I created this post to explain the purpose of each SMTP folder. Understanding their various functions can assist in the troubleshooting process, if you encounter issues with mail delivery. There are numerous resources online that describe the SMTP folder structure however, I felt that they weren’t descriptive enough. So here’s my attempt at making this easier to understand.
When you install the SMTP service it creates the following default folder structure in order to process mail:
As you can see from the screenshot above, the folder C:\inetpub\mailroot\ contains 4 folders; Badmail, Drop, Pickup & Queue. They are explained below in the order that messages are processed:
The SMTP service will process messages in the Pickup folder as outbound messages and will attempt to deliver them. To demonstrate what happens when a message is placed in the Pickup folder, perform the following:
1. Create a text file on your desktop called email.txt and paste the following into it, remembering to change the email address information to reflect your own details:
From: firstname.lastname@example.org To: email@example.com Subject: Email test This is the test body of the email .
2. Save the changes to email.txt and then copy the file to C:\inetpub\mailroot\Pickup. The SMTP server monitors this folder and when it detects the email.txt file, it will read the contents and send the email to the address in the To: section. This should happen almost immediately.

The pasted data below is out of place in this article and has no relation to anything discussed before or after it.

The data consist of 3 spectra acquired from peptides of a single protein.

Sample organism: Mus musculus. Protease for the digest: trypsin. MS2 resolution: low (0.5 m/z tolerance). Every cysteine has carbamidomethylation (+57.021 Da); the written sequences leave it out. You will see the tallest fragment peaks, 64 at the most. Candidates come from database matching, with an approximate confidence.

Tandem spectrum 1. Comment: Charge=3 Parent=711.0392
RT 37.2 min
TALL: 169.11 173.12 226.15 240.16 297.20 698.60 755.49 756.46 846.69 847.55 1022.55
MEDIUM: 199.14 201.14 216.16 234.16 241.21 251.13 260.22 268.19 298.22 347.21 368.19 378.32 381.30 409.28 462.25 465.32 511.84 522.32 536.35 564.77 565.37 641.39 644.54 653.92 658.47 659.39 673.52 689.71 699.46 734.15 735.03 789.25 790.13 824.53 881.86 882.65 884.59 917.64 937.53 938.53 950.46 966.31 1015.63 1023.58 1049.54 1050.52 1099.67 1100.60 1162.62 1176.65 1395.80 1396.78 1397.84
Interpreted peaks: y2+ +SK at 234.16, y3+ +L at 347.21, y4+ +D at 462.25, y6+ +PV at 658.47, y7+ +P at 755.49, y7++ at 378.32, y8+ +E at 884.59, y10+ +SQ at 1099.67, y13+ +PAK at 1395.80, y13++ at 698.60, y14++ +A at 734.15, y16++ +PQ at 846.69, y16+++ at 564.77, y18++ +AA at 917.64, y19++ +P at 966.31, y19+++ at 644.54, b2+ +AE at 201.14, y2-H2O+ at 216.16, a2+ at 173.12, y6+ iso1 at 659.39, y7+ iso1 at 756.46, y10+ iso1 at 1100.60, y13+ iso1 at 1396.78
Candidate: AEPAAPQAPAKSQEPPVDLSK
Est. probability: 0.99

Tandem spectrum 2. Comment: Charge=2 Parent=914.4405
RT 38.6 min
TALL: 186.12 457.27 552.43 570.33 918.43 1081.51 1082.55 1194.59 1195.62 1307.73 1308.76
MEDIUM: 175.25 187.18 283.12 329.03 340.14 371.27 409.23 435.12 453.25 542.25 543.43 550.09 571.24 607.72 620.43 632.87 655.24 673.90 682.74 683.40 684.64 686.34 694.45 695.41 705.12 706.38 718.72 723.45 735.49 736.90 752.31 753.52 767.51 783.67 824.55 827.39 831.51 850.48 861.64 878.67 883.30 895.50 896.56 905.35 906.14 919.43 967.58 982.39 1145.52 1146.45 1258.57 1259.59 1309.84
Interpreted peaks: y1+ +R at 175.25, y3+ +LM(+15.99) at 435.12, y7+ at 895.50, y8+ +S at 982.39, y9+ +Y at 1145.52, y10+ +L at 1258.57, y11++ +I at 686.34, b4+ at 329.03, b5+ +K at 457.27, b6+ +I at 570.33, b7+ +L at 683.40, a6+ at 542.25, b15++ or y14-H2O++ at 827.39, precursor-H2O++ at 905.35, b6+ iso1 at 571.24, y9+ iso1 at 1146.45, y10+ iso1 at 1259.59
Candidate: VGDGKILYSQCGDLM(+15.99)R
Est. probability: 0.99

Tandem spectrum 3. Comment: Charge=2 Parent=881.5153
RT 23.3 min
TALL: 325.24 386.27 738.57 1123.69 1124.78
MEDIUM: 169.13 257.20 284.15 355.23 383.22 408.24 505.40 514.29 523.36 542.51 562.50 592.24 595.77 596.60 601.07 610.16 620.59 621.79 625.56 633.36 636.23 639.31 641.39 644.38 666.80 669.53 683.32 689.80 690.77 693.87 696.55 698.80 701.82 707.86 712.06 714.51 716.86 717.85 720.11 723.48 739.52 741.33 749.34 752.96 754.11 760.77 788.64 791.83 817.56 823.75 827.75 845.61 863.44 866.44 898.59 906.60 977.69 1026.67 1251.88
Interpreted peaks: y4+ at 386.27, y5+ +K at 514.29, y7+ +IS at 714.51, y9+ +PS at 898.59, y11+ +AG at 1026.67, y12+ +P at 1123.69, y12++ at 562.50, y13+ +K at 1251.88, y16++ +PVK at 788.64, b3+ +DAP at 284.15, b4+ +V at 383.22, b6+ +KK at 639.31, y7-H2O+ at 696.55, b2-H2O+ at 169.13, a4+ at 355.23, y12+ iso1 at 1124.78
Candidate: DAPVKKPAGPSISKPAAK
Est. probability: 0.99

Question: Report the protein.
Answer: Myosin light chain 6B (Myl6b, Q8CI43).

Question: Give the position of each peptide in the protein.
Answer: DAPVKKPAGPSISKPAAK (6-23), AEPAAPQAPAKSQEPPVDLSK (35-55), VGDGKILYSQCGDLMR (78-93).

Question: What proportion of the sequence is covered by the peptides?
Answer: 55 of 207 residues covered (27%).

3. Check the email address the email was sent to and it should arrive shortly – the email was sent to my Gmail account:
A quicker way and easier was of emulating the creation of messages in the Pickup folder is to run a PowerShell command that generates an email. Enter the command below, changing where appropriate the -To and -From addresses:
PS C:\Users\admin> Send-MailMessage -SMTPServer localhost -To firstname.lastname@example.org -From email@example.com -Subject "This is a test email" -Body "Hi, this is a test email sent via PowerShell"
Messages generally don’t build up in the Pickup folder, once detected the SMTP server will try to deliver them. If the intended recipient is a member of the local domain, the SMTP service will move the message to the Drop folder.
Incoming messages intended for the local domain are placed in the Drop folder. It is very unlikely that you will require the use of the Drop folder in a real-world scenario. Messages in the Drop folder must be retrieved using an email client such as Outlook but also require POP3 server software to be installed in order to enable end-users to connect to and retrieve those messages in the Drop folder. Server 2003 had the option to install the POP3 service but this has since been deprecated on versions of Windows Server since then.
If you are seeing that messages that your applications generate are building up in the Drop folder then this will be most likely be caused by configuring the default local domain to use your DNS domain namespace. The best way to illustrate this is to show you an example.
1. Currently my default local domain is configured with the name of my server, WEB1:
2. I use the PowerShell command below to send an email to firstname.lastname@example.org:
PS C:\Users\admin> Send-MailMessage -SMTPServer localhost -To email@example.com -From firstname.lastname@example.org -Subject "This is a test email" -Body "Hi, this is a test email sent via PowerShell"